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  • Spontaneous retrieval deficits in amnestic mild cognitive impairment: A case of focal event-based prospective memory.
    Objective: Research on early cognitive markers of Alzheimer’s disease is primarily focused on retrospective recall (of word lists, pairs of items, stories) and executive functions. However, research shows that people with amnestic mild cognitive impairment (aMCI), who are at a higher risk of developing the disease than healthy controls, are particularly impaired in remembering to do things in the future or prospective memory (PM). The aim of this study was to establish which type of event-based PM is particularly disrupted in aMCI, focal PM, based on spontaneous retrieval, or nonfocal PM that relies on strategic monitoring processes. Method: Thirty-eight aMCI individuals and 46 age- and education-matched healthy older adults identified the profession of each famous face presented (ongoing task) and, additionally, responded to certain professions (focal PM condition), or to certain physical features of a person presented (nonfocal PM). Only 4 aMCI individuals could not remember PM instructions at the end of the session, and were excluded from analyses. Results: In comparison with healthy controls, participants with aMCI were significantly impaired in the focal PM task, but not on the nonfocal task. In both groups, monitoring indices were significantly higher in the nonfocal than focal PM condition. Conclusions: The results fully replicate and extend initial findings of Chi et al. (2014) and McDaniel, Shelton, Breneiser, Moynan, and Balota (2011), showing substantial spontaneous retrieval deficits in PM performance of aMCI individuals. Possible brain mechanisms involved in this deficit are discussed and a novel hypothesis of more generic spontaneous retrieval deficits in aMCI is proposed. (PsycINFO Database Record (c) 2017 APA, all rights reserved)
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  • Counting ability in Down syndrome: The comprehension of the one-to-one correspondence principle and the role of receptive vocabulary.
    Objective: The authors investigated whether children with Down’s syndrome (DS) who have not started to produce number words understand the one-to-one correspondence principle (Experiment 1), and they looked at the relationship between number word knowledge and receptive vocabulary (Experiment 2). Method: Sixteen children with DS who did not recite the count list participated in Experiment 1, along with 2 comparison groups: 1 of 16 children with DS who recited up to 10, paired by chronological age, and another of 16 typically developing children paired by their ability to recite the list. The understanding of the principle was evaluated by a preferential looking task. Children saw 1 of 2 conditions. In the number condition, they heard number words and in the beep condition they heard computerized beeps. In both conditions, children saw videos depicting counting events that were principle-consistent or principle-inconsistent. Experiment 2 evaluated 25 children with DS using the Give-a-Number task and the Receptive Vocabulary subtest of the Wechsler Preschool and Primary Scale of Intelligence-III. Results: In Experiment 1, children in the number condition preferred principle-consistent videos, independent of their ability to recite the count list. Experiment 2 showed a strong correlation between number word knowledge and receptive vocabulary scores, independent of chronological age. Conclusions: The results suggest that the difficulty of children with DS in acquiring counting ability might not reflect a lack of understanding of the one-to-one correspondence principle, but might instead be related to vocabulary development. (PsycINFO Database Record (c) 2017 APA, all rights reserved)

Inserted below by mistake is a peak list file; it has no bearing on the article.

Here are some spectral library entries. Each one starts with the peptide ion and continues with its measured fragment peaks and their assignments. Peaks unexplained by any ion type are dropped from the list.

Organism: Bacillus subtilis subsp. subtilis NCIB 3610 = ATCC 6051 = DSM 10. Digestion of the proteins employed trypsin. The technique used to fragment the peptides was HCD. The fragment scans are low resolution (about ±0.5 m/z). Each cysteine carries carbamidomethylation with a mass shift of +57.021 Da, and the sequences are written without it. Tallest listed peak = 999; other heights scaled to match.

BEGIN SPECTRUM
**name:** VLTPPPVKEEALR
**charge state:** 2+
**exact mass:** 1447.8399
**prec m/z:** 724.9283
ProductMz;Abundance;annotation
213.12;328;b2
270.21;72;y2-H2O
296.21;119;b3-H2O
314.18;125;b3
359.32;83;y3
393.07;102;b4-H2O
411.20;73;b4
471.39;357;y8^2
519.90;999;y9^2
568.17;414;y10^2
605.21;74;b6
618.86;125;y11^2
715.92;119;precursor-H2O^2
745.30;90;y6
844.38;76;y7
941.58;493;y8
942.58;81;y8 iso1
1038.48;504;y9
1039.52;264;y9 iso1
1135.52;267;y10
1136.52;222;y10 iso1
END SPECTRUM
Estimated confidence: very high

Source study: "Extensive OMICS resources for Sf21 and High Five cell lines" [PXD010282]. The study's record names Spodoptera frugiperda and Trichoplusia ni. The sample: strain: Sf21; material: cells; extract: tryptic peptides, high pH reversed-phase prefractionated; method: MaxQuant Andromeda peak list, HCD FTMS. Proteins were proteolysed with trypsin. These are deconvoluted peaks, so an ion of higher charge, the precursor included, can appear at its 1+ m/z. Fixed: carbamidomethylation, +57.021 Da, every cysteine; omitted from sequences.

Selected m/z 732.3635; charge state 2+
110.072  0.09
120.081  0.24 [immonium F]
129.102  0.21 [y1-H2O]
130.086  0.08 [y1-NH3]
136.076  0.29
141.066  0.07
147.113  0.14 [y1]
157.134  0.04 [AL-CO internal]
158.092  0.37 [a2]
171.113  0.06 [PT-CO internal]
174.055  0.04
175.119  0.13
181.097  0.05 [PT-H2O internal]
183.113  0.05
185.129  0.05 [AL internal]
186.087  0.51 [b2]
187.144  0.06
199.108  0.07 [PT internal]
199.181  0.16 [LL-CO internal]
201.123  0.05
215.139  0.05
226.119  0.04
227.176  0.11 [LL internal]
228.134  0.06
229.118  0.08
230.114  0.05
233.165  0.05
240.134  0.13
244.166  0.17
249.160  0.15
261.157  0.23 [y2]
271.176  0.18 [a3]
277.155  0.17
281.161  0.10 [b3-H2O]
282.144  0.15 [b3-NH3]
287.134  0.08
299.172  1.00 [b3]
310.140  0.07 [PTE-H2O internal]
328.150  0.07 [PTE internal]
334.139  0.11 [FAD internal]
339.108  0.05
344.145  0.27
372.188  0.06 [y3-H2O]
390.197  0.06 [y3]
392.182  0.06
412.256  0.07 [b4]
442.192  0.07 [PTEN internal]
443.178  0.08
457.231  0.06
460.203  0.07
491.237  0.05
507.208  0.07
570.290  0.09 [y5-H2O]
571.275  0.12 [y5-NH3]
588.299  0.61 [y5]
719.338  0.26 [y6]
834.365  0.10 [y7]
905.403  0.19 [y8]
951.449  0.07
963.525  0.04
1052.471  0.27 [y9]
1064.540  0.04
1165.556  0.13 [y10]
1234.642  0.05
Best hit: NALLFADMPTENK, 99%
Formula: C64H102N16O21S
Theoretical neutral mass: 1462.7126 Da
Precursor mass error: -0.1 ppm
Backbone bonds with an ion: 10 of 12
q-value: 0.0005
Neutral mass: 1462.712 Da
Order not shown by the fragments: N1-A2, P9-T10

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  • Phonological ambiguity modulates resolution of semantic ambiguity during reading: An fMRI study of Hebrew.
    Objectives: The current fMRI study examined the role of phonology in the extraction of meaning from print in each hemisphere by comparing homophonic and heterophonic homographs (ambiguous words in which both meanings have the same or different sounds respectively, e.g., bank or tear). The analysis distinguished between the first phase, in which participants read ambiguous words without context, and the second phase in which the context resolves the ambiguity. Method: Native Hebrew readers were scanned during semantic relatedness judgments on pairs of words in which the first word was either a homophone or a heterophone and the second word was related to its dominant or subordinate meaning. Results: In Phase 1 there was greater activation for heterophones in left inferior frontal gyrus (IFG), pars opercularis, and more activation for homophones in bilateral IFG pars orbitalis, suggesting that resolution of the conflict at the phonological level has abolished the semantic ambiguity for heterophones. Reduced activation for all ambiguous words in temporo-parietal regions suggests that although ambiguity enhances controlled lexical selection processes in frontal regions it reduces reliance on bottom-up mapping processes. After presentation of the context, a larger difference between the dominant and subordinate meaning was found for heterophones in all reading-related regions, suggesting a greater engagement for heterophones with the dominant meaning. Conclusions: Altogether these results are consistent with the prominent role of phonological processing in visual word recognition. Finally, despite differences in hemispheric asymmetry between homophones and heterophones, ambiguity resolution, even toward the subordinate meaning, is largely left lateralized. (PsycINFO Database Record (c) 2017 APA, all rights reserved)